No sooner had I arrived back from California than it was time to set out once again, this time to Peru, and this time with ol’ Marlon by my side. (Alright, it was actually a full week that I was back, during which little things like Christmas happened. I actually [nerdily!] just went back and made a Christmas post because we’d taken a family photo and even made a cute video and I realized I hadn’t posted them [blush emoji forever].)

We flew overnight on the 28th from Reagan to Lima, with a brief layover in Miami. (UGHHHH THEIR SKYTRAIN DOESN’T GO BETWEEN EVERY TERMINAL AND WE HAD TO WALK FOREVER TO GET FROM D TO J AND THE STAFF EVEN SEEMED TO GET SOME SICK PLEASURE FROM CONFIRMING THAT WALKING WAS THE ONLY WAY TO GET THERE. STEP IT UP, MIA.) Some free international-flight wine and Trainwreck got us through the 5.5 hours to Lima, and we arrived at 6 am totally awake and ready to go. (Peru, though located on the west coast of South America, is still in our Eastern time zone! No jet lag! Geography is wild!) (But also “totally awake” is still a gross exaggeration.)

Our AirBnB was in the happenin’ Barranco district, about half-an-hour from the airport by cab. We checked in, showered, then went exploring. A few blocks from the apartment we found a little café we deemed suitable for our first meal in Peru: a chicharrón sandwich for Mar, a pejerrey sandwich for me, and lemonades we approached very timidly after being struck  by the possibility that they may have been made with tap water. (Ordering my sandwich was also kind of funny– Mar and I both have a decent command of Spanish, but didn’t recognize many of the sandwich fillings on offer. I asked the waitress which sandwiches were “sin carne,” and the first thing she mentioned was that the pejerrey was a kind of fish, which I was alright with. She then proceeded to list almost every other sandwich on the menu, including those with very vegetarian unfriendly sounding names like “salchicha” and “sangrecita.” It later dawned on us that she must have intended carne to mean “beef” only. In any case, stay tuned for later in the trip when we became VERY acquainted with pejerrey.)

After lunch we continued wandering until we found ourselves at the gorgeous murals near the city center (or “Plaza de Armas,” as we found the main square of each of the Peruvian cities we visited to be called).

I’d been in touch with Peruvian-Friend-Jess for insight and ideas during much of the trip planning, and it just so happened that our day in Lima overlapped her and Danny’s final day of their Christmas visit in the country. We didn’t have a reliable way to stay in touch, but loose “plans” had been made to meet up at our AirBnB at noon, so after taking in the murals we headed back. 12:30 rolled around without any sign of Jess and Danny; we decided we needed to maximize our time in the area, so I sent her a Facebook message saying to try meeting us in front of some museum at 2.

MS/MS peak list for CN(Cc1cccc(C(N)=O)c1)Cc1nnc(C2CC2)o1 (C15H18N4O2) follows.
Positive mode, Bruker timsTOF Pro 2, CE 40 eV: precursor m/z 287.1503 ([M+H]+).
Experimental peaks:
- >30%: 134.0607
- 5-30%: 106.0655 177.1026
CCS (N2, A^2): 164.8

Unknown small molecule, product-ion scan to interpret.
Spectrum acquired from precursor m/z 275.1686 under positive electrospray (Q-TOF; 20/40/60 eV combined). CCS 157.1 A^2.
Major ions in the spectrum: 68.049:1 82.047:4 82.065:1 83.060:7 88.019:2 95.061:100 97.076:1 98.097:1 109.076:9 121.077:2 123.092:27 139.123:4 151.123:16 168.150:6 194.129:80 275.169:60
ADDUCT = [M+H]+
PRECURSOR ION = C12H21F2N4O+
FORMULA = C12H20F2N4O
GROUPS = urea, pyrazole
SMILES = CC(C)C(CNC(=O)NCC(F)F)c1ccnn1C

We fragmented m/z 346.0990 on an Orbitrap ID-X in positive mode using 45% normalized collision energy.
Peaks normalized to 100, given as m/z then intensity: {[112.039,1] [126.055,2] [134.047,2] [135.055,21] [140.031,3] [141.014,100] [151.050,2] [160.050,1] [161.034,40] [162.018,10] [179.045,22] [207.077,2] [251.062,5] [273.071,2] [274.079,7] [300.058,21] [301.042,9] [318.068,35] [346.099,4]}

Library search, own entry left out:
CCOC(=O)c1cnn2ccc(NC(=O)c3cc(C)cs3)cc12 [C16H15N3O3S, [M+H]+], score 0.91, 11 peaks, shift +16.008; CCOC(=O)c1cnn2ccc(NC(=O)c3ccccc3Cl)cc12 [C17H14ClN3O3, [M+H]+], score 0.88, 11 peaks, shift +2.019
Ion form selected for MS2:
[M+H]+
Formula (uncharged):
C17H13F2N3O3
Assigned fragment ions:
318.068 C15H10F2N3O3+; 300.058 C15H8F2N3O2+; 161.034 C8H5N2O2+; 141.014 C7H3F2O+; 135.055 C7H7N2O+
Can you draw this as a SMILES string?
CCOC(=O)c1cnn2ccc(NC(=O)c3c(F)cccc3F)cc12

But what luck! As we entered the lobby on our way out, there our friends were: sweet-talking the doorman (read: exchanging two words with him, then being granted full access to the guest log, complete with full names and passport numbers), who had told them that we’d already left for the day.

With a local-friend on our side, we were easily able to hop on what would have otherwise been a very intimidating bus to make the short trek to Miraflores. Specifically, Kennedy Park in Miraflores, also known as “Cat Park,” because, oddly enough, it’s full of feral cats. We checked out some shops, then decided to get some drinks (Chilcanos/Pisco Sours, followed by coffees) on a leisurely trek to el Parque del Amor.

From there we made our way to Larcomar, a big shopping mall built into Miraflores’ seaside cliffs. I’ll admit to not having been terribly interested in Larcomar as a Lima-attraction, but it ended up being the perfect place to indulge in another perfectly Peruvian meal at Mangos (causas and ceviche) and watch the sun set.

From there we went back to Barranco, where we checked out the plaza and grabbed one more round of cocktails before it was time for Jess and Danny to catch their ride to the airport. (The causas and ceviche apparently didn’t stick to Mar’s and my ribs, so we went on a mildly entertaining late-night excursion for American comforts like frozen pizza. We learned the hard way that the frozen pizza phenomenon has yet to make its way to Peru, so instead got a sub-par bottle of wine from the grocery store and a sub-par pizza to-go from a late-night pizza place.)

Our flight to Cusco was at 4 the next afternoon, so we had what ended up amounting to too much time to sort of aimlessly wander around the Barranco district again the next day. We saw some more murals, popped into the Electricity Museum, switched up our intake of South American cuisine by opting for some Venezuelan fare at Arepa Café, wandered around a bit more… Then we were off to the airport, thinking we’d be bidding farewell to Peru’s capital for at least a week. As many of you already know, we were wrong, but I’ll get to that next time.